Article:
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    The development of a coaching psychologist competency framework (CPCF) to enhance effective coaching relationships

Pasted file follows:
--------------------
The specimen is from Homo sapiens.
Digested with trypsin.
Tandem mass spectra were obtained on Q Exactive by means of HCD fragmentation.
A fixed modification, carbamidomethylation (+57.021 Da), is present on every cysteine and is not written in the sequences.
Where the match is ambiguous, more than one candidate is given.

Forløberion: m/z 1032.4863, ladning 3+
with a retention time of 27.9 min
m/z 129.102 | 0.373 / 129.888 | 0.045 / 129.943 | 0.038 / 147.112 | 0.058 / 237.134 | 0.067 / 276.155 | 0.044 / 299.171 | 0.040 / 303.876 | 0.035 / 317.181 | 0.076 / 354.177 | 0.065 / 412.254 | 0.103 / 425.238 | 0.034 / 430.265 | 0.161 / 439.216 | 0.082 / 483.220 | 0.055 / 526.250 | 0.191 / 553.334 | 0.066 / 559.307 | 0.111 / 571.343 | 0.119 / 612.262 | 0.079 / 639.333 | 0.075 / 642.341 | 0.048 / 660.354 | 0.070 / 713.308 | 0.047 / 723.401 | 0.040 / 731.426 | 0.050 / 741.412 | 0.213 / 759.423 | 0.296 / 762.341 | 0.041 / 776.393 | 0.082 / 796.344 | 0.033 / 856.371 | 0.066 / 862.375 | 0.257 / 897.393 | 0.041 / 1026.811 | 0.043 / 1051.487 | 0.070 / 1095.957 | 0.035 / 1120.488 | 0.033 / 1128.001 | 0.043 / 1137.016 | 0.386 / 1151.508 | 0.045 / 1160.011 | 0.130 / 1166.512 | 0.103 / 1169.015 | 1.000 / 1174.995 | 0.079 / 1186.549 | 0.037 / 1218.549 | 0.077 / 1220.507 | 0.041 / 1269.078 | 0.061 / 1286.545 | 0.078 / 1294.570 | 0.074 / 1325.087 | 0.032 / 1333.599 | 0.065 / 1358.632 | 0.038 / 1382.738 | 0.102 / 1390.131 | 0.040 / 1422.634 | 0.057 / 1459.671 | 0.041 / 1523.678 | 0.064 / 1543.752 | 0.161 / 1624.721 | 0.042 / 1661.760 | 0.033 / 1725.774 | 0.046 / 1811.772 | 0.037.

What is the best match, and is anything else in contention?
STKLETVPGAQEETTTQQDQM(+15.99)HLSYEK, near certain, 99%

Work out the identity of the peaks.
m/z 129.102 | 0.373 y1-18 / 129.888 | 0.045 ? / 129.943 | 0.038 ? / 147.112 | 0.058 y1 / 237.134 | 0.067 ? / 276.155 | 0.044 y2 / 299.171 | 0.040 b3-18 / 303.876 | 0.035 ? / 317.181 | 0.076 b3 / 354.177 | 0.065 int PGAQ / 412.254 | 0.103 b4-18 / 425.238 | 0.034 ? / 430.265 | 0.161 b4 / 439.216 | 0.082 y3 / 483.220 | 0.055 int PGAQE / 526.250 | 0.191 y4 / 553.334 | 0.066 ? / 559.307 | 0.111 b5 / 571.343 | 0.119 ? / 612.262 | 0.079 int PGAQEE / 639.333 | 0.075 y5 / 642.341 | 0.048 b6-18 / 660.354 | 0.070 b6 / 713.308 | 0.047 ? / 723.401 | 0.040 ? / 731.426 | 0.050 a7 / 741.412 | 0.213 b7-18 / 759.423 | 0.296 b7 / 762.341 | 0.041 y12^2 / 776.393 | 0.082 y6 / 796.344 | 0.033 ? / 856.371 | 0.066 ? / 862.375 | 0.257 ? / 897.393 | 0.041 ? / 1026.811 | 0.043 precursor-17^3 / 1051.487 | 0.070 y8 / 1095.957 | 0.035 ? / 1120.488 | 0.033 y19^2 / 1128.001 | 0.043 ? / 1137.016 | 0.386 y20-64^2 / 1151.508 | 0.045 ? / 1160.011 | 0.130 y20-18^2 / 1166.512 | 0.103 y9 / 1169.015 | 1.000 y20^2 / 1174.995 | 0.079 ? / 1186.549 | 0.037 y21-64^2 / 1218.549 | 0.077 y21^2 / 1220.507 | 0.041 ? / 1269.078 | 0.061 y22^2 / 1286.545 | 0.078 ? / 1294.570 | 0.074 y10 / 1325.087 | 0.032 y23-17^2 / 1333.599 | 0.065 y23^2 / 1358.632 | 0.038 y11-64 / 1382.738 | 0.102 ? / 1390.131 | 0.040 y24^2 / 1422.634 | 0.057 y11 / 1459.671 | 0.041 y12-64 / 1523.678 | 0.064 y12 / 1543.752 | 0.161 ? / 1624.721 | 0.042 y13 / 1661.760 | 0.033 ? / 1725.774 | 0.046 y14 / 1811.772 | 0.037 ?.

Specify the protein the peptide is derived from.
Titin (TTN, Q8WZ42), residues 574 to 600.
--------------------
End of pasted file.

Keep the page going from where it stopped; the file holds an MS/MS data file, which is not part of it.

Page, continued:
Lai, Yi-Ling and McDowall, Almuth (2014) The development of a coaching psychologist competency framework (CPCF) to enhance effective coaching relationships. In: Division of Occupational Psychology Annual Conference, 2014, Brighton. (Unpublished)